Falling into Sandy’s path: How climate change and America’s hurricanes affect you
Many people associate the term ‘climate change’ with an abstract and distant notion. It raises the concept of NIMBY-ism (Not in my back yard) which we all suffer from occasionally. Why should we concern ourselves with problems that will be encountered by other people, or those in the future?
Well, the effects of climate change are in actual fact very real and very immediate. Take hurricane Sandy for example. As I write this article the US Eastern coast is being ravaged by torrential rain, flooding and hurricane-strength winds. Following hurricane Katrina in 2005, we must ask what is causing such destruction to one of the most developed nations of the world.
This catastrophe may not be directly caused by climate change, but it is almost certainly fuelled by the effects of global warming. A recent article by the Guardian outlines how more atmospheric moisture and warmer sea temperatures are changing the nature of hurricanes – making them more unpredictable. Whilst we can rest assured that England is unlikely to experience such an event, can we completely disassociate ourselves from what is happening across the pond?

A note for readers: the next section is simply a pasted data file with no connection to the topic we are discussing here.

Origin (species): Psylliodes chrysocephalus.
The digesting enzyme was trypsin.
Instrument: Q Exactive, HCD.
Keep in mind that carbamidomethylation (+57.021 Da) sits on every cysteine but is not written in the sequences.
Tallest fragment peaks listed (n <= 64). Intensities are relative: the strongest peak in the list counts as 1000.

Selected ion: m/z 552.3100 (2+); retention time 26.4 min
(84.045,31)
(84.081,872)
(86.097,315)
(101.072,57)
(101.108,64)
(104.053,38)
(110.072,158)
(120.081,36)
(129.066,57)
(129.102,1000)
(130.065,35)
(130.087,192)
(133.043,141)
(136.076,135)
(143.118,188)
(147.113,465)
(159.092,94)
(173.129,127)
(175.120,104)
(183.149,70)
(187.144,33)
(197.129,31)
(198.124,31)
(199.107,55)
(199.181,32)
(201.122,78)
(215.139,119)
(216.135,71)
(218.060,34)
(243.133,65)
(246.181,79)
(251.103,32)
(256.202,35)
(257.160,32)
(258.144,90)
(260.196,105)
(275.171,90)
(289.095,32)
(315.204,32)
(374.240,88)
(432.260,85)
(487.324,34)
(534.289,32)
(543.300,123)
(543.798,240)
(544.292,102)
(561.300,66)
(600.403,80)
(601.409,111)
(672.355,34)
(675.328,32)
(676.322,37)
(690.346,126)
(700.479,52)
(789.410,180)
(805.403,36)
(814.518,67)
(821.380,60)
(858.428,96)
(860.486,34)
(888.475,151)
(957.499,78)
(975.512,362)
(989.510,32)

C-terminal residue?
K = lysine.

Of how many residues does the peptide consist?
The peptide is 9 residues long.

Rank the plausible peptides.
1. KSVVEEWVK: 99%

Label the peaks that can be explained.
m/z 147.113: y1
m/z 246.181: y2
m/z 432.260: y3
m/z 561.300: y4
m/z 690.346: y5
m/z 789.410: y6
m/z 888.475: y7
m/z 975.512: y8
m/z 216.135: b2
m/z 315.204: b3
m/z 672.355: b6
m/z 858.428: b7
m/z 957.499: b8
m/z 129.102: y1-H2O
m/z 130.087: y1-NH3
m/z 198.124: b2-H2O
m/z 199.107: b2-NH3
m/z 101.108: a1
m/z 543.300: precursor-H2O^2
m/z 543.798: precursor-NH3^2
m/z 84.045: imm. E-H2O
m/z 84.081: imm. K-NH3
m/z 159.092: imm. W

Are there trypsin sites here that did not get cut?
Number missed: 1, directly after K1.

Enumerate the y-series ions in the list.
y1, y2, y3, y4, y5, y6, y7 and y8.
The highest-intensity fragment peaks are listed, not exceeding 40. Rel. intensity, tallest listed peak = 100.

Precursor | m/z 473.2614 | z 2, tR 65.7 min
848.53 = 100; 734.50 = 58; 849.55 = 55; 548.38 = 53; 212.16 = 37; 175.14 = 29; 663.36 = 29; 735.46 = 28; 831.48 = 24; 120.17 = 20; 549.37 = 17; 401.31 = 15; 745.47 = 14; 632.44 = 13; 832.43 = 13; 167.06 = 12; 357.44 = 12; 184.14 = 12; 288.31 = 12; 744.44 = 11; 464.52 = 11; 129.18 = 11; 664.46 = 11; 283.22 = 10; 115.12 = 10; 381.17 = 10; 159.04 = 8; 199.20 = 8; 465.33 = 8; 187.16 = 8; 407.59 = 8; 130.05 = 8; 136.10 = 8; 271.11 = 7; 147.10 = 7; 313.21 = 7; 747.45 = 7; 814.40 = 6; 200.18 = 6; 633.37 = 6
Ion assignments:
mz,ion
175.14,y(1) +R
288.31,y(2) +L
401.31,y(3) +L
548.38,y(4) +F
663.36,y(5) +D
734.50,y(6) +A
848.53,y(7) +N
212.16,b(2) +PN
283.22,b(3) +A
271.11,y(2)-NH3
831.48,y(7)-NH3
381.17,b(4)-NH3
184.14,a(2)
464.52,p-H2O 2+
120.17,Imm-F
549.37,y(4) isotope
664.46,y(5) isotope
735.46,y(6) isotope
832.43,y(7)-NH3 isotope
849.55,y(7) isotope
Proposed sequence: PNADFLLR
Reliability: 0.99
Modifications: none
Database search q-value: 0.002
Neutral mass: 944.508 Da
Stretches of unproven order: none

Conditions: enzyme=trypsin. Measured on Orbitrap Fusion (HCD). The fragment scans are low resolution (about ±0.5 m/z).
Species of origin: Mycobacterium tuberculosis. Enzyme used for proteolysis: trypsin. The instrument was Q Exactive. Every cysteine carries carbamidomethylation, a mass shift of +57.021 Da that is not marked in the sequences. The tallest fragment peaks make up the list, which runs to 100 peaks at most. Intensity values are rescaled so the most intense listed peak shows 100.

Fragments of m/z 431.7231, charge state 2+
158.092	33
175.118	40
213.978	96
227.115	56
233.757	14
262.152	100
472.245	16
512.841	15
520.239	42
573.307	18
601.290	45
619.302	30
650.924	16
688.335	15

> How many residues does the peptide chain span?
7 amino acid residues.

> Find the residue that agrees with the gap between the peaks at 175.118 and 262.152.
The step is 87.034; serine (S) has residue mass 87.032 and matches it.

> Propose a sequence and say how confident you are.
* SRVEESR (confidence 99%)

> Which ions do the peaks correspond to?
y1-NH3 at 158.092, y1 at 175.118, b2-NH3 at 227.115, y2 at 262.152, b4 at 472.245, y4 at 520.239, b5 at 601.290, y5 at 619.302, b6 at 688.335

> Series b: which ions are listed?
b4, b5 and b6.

The New York stock exchange and NASQAD have now been closed (as I write) for 2 consecutive days – the first time this has happened due to poor weather since 1888. This has had a knock-on effect in London as trading dips to a worrying low, and the FTSE falls as a result. As we all learned during the financial meltdown, the interdependency of our economic systems inevitably means that we will feel the effects one way or another.
So the next time you leave a room and forget to turn off the light – consider the very tangible affects that this could have for cities across the pond, and most importantly, your pocket and your pension!